• Jewel box labne balls. (Benito Martin)Source: Benito Martin

What’s a party without a cheeseboard? Go for a healthier option and make your own labneh, an addictively creamy yoghurt cheese, eaten all over the Middle East. Labneh is simply strained yoghurt. 




Skill level

Average: 4.2 (15 votes)

The longer you leave the yoghurt to drain, the firmer it becomes. After about 12 hours, the labneh is a creamy mascarpone consistency (which is great to add to dishes as you would feta or use to top pizza). For this recipe, though, the labneh needs to be a thicker consistency, like cream cheese, so you can roll it into balls, so you want to hang it for about 48 hours.

There’s nothing difficult about it - you just need to start a couple of days before your party. We’ve rolled the labneh balls in savoury coatings - choose as many as you like. You could do sweet versions too (or a mix of both).


  • 1 kg thick natural yoghurt (see Tips)
  • 2 tsp sea salt flakes
  • olive oil, for greasing


Your choice of coatings

  • black sesame seeds and cumin seeds (ratio 4:1)
  • za’atar
  • Aleppo pepper, Kashmiri red chilli powder or sweet paprika
  • dried rose petals 
  • roughly chopped pistachios and dried mint (ratio 4:½)
  • slivered almonds and turmeric (ratio 4:½)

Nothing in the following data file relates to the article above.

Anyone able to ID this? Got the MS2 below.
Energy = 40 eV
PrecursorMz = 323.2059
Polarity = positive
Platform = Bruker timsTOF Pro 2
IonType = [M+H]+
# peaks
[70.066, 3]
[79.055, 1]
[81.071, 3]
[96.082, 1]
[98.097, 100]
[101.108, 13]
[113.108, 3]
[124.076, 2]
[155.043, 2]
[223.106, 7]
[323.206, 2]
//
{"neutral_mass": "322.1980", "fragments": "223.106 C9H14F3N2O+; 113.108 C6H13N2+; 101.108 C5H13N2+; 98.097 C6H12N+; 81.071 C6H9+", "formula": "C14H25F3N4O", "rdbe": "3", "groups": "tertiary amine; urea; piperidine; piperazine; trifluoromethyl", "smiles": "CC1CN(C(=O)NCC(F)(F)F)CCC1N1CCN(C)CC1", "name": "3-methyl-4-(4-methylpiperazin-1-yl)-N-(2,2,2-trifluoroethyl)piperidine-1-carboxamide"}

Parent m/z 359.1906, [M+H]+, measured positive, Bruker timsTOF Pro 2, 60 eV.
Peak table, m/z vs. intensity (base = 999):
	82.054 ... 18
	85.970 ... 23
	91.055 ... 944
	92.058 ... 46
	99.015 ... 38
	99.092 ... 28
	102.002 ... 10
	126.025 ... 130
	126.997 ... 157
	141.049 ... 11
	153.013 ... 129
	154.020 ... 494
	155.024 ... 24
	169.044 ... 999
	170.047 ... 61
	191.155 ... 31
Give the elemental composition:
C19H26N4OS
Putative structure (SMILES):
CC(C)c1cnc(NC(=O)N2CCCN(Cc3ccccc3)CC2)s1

• smoked almond, grated orange zest, saffron, extra virgin olive oil 


To serve

  • crackers or flatbread

Cook's notes

Oven temperatures are for conventional; if using fan-forced (convection), reduce the temperature by 20˚C. | We use Australian tablespoons and cups: 1 teaspoon equals 5 ml; 1 tablespoon equals 20 ml; 1 cup equals 250 ml. | All herbs are fresh (unless specified) and cups are lightly packed. | All vegetables are medium size and peeled, unless specified. | All eggs are 55-60 g, unless specified.


Yields: 550 g

Draining time: 48 hours

Equipment: muslin cloth or a clean Chux

  1. Strain the yoghurt. Place a sieve over a medium mixing bowl. Line the sieve with a piece of double-layered muslin or clean Chux, about 60 cm x 40 cm. Pour the yoghurt into the centre of the muslin and sprinkle over the salt. Bring the opposite corners together and tie in a very tight knot. Place in the fridge to let the whey (the liquid) drain from the yoghurt for 48 hours. Check to make sure the muslin bag is not sitting in the whey, give the muslin a squeeze and re-tighten. 
  2. Roll the labneh into balls. Remove the labneh from the fridge (you can save the whey to use in cooking, see Tips) and unwrap.  Using lightly oiled hands, roll the labneh into walnut-sized balls, about 1½ tablespoons (see Tips). 
  3. Roll in coatings of your choice. Serve at room temperature with crackers.



• You can use cow’s, sheep’s, goat’s or buffalo milk yoghurt - just make sure you choose one that doesn’t have thickeners, gelatine or other emulsifiers in it.

• Whey is great to use in salad dressings, to marinate meats or in baking (like you would buttermilk).

• You can roll the labneh into balls and store them completely covered in olive oil in the fridge until ready to coat. They will keep for up to 1 week stored like this. When you’re ready to coat, drain them well and gently roll on paper towel to remove the excess oil.


Photography by Benito Martin, styling by Lynsey Fryers, food preparation by O Tama Carey and creative concept by Belinda So.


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